County is not the right answer to Aloha issues

Published May 20, 2007

Sen. Mike Fasano should quit kicking the tires. Especially if he expects someone else to take over the payments. The senator's proposal to give Aloha Utilities to Pasco County is akin to acquiring an old junker of a car with an undetermined number of coupons remaining in the payment book and a big repair bill still outstanding.

It's just not a wise investment at this time even if the desire for a trade-in is understandable. Aloha's reliability rating will never make it a best buy. Years of complaints about dark, smelly water in portions of its service area in southwest Pasco continue, according to a letter this week from Fasano to the Public Service Commission.

But, legislative intervention is an overreaction. It is the PSC that is charged with enforcing a 2006 settlement agreement in which Aloha is to rely on a $6-million anion exchange system to remove sulfides from water. The intent is to douse the rotten-egg smell and discoloring that results when the water's hydrogen sulfide interacts with customers' copper piping.

Fasano complained the utility is dragging its feet on the improvements and has been slow to purchase water from Pasco County to meet current and future demands. He asked the PSC to enforce the settlement, which ended years of litigation and an attempt by 2, 000 customers to secede from Aloha's franchise area.

That request from Fasano is not unreasonable and the senator should let the PSC do its job. His followup pitch for legislation stripping Aloha of its business and turning the customers over to Pasco County is at best premature. It amounts to an illegal taking. Even Aloha President Steve Watford is entitled to due process.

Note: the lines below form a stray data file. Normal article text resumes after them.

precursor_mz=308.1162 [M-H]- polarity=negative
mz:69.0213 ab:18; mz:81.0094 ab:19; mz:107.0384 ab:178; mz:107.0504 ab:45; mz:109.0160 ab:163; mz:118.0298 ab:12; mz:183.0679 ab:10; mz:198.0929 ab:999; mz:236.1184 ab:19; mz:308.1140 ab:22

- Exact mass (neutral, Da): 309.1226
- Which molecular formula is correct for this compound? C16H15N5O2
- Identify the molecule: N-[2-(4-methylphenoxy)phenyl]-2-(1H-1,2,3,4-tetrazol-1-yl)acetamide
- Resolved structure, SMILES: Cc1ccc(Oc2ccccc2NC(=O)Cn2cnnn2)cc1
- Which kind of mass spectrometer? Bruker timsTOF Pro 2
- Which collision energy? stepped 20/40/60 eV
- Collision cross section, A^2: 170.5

If legislators follow Fasano's lead, years of expensive litigation are sure to ensue with a potential multimillion-dollar settlement that typically arises when governments decide they need privately owned assets. Who would pay that bill?

Several years ago County Administrator John Gallagher offered to buy Aloha for $4-million, but was rebuked by the utility. In 2002, the county surveyed private utilities to discern their interest in a government takeover and the expected buyout price. Aloha did not respond, but figure its franchise location in the highly desirable Trinity area would allow the acquisition cost to easily surpass Lindrick Utility's $16-million asking price.

The legislative ploy also leaves unresolved the issue of fixing the utility's treatment system. Would the county be responsible for adding the anion exchange process or would it be expected to just absorb several thousand customers without a new water source? Coincidentally, the proposal comes at the same time the county is ticketing people irrigating their lawns illegally because of concerns about exorbitant water use in the dry season.

If successful, Fasano's plan would take a private utility from under state jurisdiction and give it to a county utility that ran afoul of state environmental regulators last year forcing a expensive repairs and a fine of $350, 000, negotiated down from the original threat of a nearly $2-million penalty.

Is the senator sure this is the kind of oversight Aloha customers are seeking?